Seeking Real Treasures


When I was a kid, our parents bought us books of stories for children. One of the stories I would often read is the story of King Midas. Though there are several versions of the story, here is one I would like to share.
King Midas was a greedy monarch. Though already rich, he still craved for more. One day he commanded his court magician to find him a spell that can get him more and more treasures that he already had. The magician told him: “Your majesty, I can give you the power no one else in this world has – anything you touch will turn into gold!” The eyes of the materialistic ruler sparkled when he heard those words. “Then give that power to me!” he delightfully declared. Thus King Midas’ touch became a touch of gold. He turned trees, tables, flowers and chairs into gold. “Yes, I’m the richest king in the world!” he boasted.
That evening, he felt so tired. When he sat down for dinner his plate turned gold; so also the tables and spoon. Even his soup and all the food offered to him. He couldn’t even sleep because his bed was a bed of gold! Now he got concerned. Waking up tired in the morning he came out of his room. When her beautiful daughter saw him, she ran to embrace him. But alas! His beloved daughter became a statue – hard and cold.
His sadness turned into despair. He has lost the love of his life. This really alarmed him. He called his court magician: “Please help me. Take this curse away. I don’t want to get rich anymore. I just want my beloved daughter back!”
Thus the magician broke the spell and everything came back to normal. King Midas realized that love and relationship were more important that wealth and gold.
This Sunday’s Gospel (Lk 12:13-21) speaks about greed. Jesus warns us to guard our heart against greed. It is dangerous. It can ruin one’s life. It makes a person feel complacent and insensitive to the plight of others like the Gospel parable. The rich man told himself after gaining so much: “just relax, eat, drink and be merry.” According to the educator and writer Horace Mann “doing nothing for others is the undoing of ourselves.”
What, then, is greed? It is an overwhelming desire to have more of something such as money or what money can buy than is actually needed. In other words, an excessive lust for things. Money is neither good or bad. It really depends on how one uses it. Scripture further reminds us that “the love of money is the root of all evil” (1 Tim 6:10).
Regarding greed, let us consider 3 things:
1.    Greed is a human weakness.
It is a virus that infects anybody. Greed is not only the problem of the rich; also the poor. The rich, however, has the greater capacity to own. Just consider the recent standings of the 50 richest Filipinos according to Forbes Magazine. Their total collective wealth is $65.8 billion (rappler.com report). Meaning, only 50 families out of the Philippines’ population of 94.85 million (2011 data) actually control a big chunk of the country’s wealth. Could it be called “hoarding?”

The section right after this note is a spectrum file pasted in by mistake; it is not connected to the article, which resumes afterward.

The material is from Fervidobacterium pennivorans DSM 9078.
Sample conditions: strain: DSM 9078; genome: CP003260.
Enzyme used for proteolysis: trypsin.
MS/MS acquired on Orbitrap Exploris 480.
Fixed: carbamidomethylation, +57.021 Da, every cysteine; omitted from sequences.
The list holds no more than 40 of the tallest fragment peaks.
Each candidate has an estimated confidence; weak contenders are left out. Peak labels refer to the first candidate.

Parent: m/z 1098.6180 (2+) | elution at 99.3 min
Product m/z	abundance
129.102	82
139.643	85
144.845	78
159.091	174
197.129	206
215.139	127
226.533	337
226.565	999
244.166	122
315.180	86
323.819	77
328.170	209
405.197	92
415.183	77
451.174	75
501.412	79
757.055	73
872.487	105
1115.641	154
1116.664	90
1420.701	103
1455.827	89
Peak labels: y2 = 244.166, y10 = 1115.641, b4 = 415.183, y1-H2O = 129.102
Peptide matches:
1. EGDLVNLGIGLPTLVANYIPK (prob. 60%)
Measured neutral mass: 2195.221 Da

It is also a weakness of politicians, as well as ordinary working Filipinos. The hot issue in the papers these days is about the P10 billion pork barrel scam with Janet Napoles tagged (allegedly) as the brains behind it. In her affidavit she denied any involvement to it, yet her daughter flaunts their wealth in social media. In her instagram account, she boasts of expensive cars, watches, jewelries, clothing and shoes she received from her parents during her birthday and college graduation. In a blog, she shows-off a clutch bag costing roughly P400,000 and 9 pairs of shoes costing P360,000 each. It also alleged that her watches alone cost P1 million each.
The laity – ordinary catholics – are not only the victims of greed. Even the priests and bishops can be affected. Pope Francis in one of his July message noted “it hurts me when I see a priest or a nun with the latest model car.. pick up something more humble.” He is merely echoing the warning of Jesus.
2.    Greed is a symptom of a deeper “need”
A psychological root for greed is an insatiable appetite for something that’s missing; a craving needing to be satisfied. As greed grows, so the desire grows. It can be a consuming drive for more whether its wealth, achievement, praise, appreciation, alcohol, or sex.
Worst, it becomes an addiction difficult to control. Bo Sanchez writes: “at the core of every addiction is a ‘hunger for love.’ It is an empty love tank.” Meaning: you don’t really love yourself in a genuine way when you engage in self-destructive behavior.”
3.    To overcome greed, Jesus teaches us a “wisdom of the heart” (cf. Psalm 90)
Jesus insists that we focus on what is important. He wants us to have a proper perspective of things. Prioritize on what really matters. The Gospel says: store up for yourselves real treasure. Be rich in what matter to God.
King Midas realized that love and relationship were important. Wealth, in the end, is vanity. To overcome greed, make a choice. Take a stand. Make it a personal choice, a personal creed to value integrity over wealth; principle over profit. Otherwise greed will consume your heart and will control your life.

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